*Spoilers ahead for Reggie And Me and Archie #24*
Archie Comics’ mini-series featuring Riverdale’s bad boy Reggie Mantle is now available in trade paperback. Issues one through five of Reggie and Me put the spotlight on Reggie through the narration of his pet dog Vader. But without his canine companion, who keeps insisting Reggie is well-liked and kind-hearted, Reggie has no redeeming qualities whatsoever. He spends all five issues trying to get someone else in trouble for the chaos he creates–usually Archie Andrews. Over the course of this series however, he also manages to stir up the ire of not only Riverdale’s rival football team, but also thick-headed Moose Mason, and sweet-as-apple-pie Betty Cooper.
Of all the classic characters, Reggie seems to have gone through the most changes from the old to new Archie universe, but it’s not really for the better. He primarily used to play the role of Archie’s romantic rival, though once he had Veronica or Betty on his arm, he left well enough alone. In Reggie And Me, he has it out for everyone in a more general role of chaotic evil.
Reggie is after Midge, who is happily dating Moose. When Reggie swipes Archie’s phone, he sees an opportunity to simultaneously get Moose away from Midge and Archie into a cast (or two. Reggie ain’t picky). Enter Betty Cooper who apparently spends her entire life discreetly following Reggie around, waiting for him to do something horrible. Throw in a little school rivalry, a quarterback trying to protect his familial honor, and a Principal with a keen ear, and Reggie’s plans fall quickly apart.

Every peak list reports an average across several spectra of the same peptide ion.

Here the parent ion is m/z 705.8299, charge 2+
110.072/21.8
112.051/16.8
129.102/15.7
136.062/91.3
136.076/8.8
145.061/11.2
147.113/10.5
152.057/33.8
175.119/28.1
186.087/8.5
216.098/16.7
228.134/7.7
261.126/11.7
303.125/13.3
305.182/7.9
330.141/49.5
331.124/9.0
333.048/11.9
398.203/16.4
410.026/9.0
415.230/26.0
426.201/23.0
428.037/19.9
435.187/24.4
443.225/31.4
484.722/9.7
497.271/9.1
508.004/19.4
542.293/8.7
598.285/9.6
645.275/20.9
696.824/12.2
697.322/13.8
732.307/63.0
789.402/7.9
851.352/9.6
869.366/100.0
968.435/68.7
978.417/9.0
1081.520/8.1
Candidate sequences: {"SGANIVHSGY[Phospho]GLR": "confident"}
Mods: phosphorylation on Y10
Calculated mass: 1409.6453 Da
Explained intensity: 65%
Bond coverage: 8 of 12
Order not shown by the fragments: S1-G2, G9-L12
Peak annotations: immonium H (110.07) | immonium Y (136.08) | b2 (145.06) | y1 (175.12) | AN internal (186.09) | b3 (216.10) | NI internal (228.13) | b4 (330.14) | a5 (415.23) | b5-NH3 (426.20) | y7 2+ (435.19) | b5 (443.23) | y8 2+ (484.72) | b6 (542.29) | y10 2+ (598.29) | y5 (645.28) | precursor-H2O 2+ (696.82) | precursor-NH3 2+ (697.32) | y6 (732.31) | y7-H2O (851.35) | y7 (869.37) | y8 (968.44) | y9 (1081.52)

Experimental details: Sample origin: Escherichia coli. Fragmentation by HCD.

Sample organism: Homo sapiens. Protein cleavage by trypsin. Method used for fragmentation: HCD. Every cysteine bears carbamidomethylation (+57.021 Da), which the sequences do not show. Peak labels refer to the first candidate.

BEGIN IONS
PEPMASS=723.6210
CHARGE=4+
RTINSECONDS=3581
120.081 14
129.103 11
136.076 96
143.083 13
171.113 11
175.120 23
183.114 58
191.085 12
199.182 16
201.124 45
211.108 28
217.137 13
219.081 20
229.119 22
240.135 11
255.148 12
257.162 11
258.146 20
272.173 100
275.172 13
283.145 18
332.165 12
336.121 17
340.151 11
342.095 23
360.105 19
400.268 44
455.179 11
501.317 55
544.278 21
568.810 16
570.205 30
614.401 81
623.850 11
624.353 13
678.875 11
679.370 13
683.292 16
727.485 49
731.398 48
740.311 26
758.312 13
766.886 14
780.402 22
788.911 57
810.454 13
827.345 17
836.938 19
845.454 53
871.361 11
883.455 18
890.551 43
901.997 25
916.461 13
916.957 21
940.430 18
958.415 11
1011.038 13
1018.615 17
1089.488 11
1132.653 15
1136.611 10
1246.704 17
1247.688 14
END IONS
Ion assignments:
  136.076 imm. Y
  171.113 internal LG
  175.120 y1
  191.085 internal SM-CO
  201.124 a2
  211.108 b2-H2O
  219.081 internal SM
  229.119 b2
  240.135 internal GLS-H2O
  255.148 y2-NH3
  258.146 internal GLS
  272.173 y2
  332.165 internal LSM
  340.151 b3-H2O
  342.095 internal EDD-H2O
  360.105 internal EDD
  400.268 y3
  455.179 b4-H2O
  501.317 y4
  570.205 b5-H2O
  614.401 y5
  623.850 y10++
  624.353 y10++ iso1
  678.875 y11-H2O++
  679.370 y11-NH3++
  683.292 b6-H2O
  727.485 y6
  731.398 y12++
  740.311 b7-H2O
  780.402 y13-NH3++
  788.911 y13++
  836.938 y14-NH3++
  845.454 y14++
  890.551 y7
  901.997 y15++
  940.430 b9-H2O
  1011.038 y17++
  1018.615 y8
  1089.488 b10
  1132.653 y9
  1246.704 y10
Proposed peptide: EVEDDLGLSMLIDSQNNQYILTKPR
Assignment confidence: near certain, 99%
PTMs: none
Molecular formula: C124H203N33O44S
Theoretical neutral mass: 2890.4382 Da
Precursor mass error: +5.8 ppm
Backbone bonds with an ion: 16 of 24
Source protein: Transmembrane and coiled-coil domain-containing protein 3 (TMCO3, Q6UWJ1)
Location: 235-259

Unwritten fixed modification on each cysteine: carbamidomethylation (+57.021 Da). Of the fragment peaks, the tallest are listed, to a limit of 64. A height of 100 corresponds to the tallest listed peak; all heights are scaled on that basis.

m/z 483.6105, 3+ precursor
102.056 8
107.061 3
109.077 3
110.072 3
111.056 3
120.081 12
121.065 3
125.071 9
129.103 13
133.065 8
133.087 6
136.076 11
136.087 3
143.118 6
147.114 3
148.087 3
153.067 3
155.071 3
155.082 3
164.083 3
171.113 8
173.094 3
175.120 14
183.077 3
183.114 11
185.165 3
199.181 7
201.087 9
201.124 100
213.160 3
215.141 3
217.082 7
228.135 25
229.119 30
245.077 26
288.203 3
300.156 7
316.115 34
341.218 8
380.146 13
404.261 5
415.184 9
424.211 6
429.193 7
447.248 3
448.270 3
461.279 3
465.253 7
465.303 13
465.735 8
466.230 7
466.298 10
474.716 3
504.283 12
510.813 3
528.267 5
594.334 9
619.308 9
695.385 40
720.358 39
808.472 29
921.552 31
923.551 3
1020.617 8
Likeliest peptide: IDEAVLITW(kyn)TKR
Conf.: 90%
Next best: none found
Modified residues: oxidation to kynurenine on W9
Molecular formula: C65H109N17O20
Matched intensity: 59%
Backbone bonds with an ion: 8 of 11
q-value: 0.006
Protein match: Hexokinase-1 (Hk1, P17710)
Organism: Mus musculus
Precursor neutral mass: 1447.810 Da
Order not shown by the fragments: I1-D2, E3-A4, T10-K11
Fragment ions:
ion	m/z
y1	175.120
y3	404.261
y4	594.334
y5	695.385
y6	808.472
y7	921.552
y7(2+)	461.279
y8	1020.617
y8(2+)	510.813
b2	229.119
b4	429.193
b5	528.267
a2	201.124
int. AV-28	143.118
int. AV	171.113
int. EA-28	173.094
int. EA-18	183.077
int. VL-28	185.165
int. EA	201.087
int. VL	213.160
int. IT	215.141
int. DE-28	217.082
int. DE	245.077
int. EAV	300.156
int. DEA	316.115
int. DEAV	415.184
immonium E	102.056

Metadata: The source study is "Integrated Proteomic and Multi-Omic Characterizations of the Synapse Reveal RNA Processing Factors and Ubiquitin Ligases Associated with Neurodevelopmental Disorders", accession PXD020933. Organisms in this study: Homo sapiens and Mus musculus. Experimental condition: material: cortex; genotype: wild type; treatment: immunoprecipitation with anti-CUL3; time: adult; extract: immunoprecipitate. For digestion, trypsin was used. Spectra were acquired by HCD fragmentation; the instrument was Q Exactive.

Reggie’s existence frustrates nearly everyone in the main gang–not even Jughead has patience for him. However, once Vader is injured, the entire town rallies to support him. Archie forgets the fact that Reggie tried to have him expelled. Midge forgets that Reggie ignored her rejections. And Moose (who, to be fair, has never been the sharpest crayon) forgets everything and even comes to Reggie’s aid.
Perhaps the Reggie and Me miniseries is meant to garner support for its title character as his fate changes in the main Archie series. You may recall that the end of “Over the Edge” saw Reggie in handcuffs, with his father taking advantage of the situation in order to push more papers. But if that is the case, there’s still a long way to go. Arguably, Reggie is a more sympathetic character in just a few panels of Archie #24 than all of Reggie and Me combined.
Vader turns out fine, and despite all Reggie’s efforts, the whole gang winds up on each other’s good sides. Betty even apologizes for potentially misjudging him in their youth. And we end up right where we began, with a devious smirk on Reggie’s face and an aparent storm brewing in his chaotic brain.
So the question remains: why did Reggie get the spotlight? He has been a bully since day one, and while the new Archies are filling him out with a sympathetic backstory, that’s not an excuse for his mistreatment of others. Vader continually defends his owner’s horrible behavior, but the “pranks” he pulls have the potential for very real consequences.
The preview of Your Pal Archie was a palate cleanser at the end of this off-color book. Especially in today’s political and social climate, Reggie And Me feels tone deaf, almost asking readers to consider that bullies are people too, instead of admonishing bully behavior under any circumstances. If Archie writers are trying to redeem the long-held Mantle (if you’ll excuse the pun) of Riverdale’s bad boy, Reggie and Me is not a good place to start.
Story: Tom Defalco Artist: Sandy Jarrell Colorist: Kelly Fitzpatrick Letters: Jack Morell
Story: 4.0 Art: 7.5 Overall: 6.0 Recommendation: Pass
Archie provided Graphic Policy with a FREE copy for review